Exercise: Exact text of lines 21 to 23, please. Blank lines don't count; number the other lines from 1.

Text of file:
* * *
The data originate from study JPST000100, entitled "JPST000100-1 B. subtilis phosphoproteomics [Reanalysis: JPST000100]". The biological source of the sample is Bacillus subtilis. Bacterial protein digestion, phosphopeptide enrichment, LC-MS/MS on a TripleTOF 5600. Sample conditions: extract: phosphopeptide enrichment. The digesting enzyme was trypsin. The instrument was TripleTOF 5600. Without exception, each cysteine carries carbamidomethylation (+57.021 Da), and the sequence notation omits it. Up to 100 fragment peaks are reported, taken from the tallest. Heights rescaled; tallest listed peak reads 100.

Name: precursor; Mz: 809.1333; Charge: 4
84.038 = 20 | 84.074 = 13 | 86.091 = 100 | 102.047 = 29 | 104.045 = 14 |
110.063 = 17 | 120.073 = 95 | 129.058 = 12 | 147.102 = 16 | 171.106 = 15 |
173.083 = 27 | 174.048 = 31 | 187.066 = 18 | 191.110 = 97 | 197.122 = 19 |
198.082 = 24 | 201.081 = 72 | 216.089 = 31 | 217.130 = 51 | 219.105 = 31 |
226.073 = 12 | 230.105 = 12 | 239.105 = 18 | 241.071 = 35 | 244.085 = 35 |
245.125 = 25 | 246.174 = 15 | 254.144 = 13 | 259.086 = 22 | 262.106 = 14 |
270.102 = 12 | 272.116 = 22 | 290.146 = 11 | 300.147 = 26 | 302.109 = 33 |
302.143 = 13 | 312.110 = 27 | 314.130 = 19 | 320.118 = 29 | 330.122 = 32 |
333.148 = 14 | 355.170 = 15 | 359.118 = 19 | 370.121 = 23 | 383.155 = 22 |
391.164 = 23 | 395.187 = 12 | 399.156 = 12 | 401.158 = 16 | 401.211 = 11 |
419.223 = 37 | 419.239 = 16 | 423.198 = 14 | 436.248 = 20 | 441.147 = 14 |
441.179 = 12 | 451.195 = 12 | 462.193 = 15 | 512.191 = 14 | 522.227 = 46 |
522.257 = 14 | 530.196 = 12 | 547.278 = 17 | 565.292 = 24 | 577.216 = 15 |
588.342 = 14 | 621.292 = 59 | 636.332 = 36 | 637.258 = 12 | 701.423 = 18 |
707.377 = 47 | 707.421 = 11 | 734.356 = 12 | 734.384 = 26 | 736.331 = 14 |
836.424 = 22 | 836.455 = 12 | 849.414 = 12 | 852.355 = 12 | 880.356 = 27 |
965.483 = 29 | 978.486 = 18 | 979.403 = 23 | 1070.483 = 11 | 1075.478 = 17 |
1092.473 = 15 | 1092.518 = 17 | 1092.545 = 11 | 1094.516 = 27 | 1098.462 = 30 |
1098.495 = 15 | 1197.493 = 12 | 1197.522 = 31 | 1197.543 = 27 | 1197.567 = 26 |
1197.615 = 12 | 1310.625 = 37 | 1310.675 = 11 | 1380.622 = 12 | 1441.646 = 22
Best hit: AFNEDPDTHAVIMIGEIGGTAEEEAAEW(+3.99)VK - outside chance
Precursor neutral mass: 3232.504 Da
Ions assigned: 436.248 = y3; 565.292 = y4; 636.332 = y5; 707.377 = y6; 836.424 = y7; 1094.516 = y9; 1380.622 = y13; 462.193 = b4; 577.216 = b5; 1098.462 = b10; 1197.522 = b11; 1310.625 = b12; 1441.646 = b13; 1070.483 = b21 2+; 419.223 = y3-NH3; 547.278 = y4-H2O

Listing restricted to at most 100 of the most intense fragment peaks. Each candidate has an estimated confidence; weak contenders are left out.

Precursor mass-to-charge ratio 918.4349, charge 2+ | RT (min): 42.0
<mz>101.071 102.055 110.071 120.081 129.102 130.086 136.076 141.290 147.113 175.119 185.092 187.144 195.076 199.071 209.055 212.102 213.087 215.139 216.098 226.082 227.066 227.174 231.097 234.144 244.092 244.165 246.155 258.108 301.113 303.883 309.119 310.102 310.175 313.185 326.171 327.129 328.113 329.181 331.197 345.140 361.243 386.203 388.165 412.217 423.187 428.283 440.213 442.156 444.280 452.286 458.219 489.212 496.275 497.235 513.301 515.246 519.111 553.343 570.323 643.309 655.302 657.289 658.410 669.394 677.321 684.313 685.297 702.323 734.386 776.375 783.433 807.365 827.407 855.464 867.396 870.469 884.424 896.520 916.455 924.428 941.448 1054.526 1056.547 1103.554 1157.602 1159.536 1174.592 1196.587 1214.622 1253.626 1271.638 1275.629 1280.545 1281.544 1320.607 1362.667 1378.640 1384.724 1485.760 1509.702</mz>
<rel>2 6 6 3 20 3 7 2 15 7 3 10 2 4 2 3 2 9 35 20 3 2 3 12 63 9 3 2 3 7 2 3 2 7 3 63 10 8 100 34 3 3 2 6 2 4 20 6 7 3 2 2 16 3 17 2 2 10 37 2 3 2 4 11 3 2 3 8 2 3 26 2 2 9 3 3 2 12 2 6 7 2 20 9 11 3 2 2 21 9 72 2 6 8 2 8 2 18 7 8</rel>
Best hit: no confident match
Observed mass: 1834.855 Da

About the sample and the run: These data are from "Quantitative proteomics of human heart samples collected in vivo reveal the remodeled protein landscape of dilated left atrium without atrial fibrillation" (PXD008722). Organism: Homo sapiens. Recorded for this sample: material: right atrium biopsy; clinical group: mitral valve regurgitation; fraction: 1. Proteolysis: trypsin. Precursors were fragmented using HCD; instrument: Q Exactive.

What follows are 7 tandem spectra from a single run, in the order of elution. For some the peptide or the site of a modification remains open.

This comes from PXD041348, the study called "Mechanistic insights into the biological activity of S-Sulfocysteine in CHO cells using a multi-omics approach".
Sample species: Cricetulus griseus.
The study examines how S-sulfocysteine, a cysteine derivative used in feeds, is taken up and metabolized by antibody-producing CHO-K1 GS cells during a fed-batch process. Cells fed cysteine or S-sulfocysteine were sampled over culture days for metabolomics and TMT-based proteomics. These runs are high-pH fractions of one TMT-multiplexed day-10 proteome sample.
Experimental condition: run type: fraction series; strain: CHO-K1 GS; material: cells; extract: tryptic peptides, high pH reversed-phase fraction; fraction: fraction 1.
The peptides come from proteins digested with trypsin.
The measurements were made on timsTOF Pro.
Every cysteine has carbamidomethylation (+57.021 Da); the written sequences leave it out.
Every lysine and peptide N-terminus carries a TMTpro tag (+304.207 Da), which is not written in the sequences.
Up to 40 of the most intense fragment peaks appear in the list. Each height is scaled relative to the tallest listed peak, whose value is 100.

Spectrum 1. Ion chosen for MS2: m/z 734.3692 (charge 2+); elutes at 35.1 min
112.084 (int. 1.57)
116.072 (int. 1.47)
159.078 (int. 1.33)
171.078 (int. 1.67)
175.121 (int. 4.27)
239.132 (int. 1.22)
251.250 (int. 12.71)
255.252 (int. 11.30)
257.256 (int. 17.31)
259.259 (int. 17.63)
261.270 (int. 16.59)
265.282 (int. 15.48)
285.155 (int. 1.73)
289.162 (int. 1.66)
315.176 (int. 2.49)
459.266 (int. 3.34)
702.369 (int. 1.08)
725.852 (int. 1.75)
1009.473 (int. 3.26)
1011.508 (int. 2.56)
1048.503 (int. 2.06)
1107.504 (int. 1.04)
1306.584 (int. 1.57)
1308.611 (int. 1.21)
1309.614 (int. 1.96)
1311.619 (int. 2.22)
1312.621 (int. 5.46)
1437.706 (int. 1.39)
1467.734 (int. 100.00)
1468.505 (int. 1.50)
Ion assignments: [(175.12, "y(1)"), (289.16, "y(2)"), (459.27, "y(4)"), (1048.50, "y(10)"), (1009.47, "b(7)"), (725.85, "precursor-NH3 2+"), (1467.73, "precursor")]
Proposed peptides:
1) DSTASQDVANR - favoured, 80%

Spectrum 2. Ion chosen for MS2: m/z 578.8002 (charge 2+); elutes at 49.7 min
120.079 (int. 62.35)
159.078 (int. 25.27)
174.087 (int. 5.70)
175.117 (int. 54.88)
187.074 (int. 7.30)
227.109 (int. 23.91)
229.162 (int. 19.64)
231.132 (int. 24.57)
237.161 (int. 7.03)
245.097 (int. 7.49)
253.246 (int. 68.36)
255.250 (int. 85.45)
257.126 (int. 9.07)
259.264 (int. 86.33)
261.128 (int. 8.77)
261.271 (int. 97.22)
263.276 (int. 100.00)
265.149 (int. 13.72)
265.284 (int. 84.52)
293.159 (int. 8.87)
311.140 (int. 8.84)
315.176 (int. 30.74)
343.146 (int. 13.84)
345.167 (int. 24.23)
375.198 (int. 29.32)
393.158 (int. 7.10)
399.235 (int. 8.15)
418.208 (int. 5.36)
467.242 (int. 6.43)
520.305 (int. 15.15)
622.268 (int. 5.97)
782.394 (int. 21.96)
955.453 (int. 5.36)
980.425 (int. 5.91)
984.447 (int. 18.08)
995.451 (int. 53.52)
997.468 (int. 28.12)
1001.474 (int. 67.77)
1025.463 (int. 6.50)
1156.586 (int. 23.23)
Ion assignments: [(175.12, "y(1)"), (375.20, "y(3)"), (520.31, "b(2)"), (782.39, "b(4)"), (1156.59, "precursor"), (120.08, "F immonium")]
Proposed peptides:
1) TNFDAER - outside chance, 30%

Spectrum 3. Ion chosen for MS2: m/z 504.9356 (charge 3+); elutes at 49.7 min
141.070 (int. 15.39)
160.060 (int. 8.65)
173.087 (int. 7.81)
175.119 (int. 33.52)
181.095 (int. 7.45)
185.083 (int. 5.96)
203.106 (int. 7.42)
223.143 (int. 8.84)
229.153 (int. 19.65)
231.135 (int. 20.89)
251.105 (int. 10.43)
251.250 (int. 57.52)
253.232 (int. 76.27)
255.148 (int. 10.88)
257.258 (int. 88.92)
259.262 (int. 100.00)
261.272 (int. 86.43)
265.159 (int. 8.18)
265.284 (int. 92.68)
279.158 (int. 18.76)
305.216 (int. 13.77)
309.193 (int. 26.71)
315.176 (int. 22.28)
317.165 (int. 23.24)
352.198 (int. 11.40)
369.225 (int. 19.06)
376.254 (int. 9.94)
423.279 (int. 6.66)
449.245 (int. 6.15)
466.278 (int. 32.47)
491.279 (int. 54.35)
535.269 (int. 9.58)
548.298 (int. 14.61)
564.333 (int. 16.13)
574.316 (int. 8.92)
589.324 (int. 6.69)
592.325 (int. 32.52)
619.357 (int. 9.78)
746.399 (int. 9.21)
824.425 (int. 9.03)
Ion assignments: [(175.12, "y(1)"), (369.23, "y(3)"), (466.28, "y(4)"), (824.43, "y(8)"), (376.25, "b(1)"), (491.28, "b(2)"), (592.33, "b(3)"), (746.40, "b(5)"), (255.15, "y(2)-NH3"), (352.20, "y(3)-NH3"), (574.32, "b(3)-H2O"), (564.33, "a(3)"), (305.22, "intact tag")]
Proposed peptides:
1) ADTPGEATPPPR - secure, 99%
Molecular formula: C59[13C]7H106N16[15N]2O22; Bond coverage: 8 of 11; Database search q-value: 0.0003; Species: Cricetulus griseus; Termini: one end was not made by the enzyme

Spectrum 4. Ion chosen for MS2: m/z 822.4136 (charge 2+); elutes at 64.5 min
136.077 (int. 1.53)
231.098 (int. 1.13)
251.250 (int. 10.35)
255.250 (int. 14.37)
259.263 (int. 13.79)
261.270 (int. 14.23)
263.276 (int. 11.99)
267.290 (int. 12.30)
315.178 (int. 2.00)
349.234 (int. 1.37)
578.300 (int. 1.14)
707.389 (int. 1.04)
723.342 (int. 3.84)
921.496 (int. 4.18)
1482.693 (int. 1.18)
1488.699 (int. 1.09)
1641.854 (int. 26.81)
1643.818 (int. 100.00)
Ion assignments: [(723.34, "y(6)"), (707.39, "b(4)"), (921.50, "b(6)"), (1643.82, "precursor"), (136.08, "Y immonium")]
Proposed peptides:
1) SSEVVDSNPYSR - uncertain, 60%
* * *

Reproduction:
1098.495 = 15 | 1197.493 = 12 | 1197.522 = 31 | 1197.543 = 27 | 1197.567 = 26 |
1197.615 = 12 | 1310.625 = 37 | 1310.675 = 11 | 1380.622 = 12 | 1441.646 = 22
Best hit: AFNEDPDTHAVIMIGEIGGTAEEEAAEW(+3.99)VK - outside chance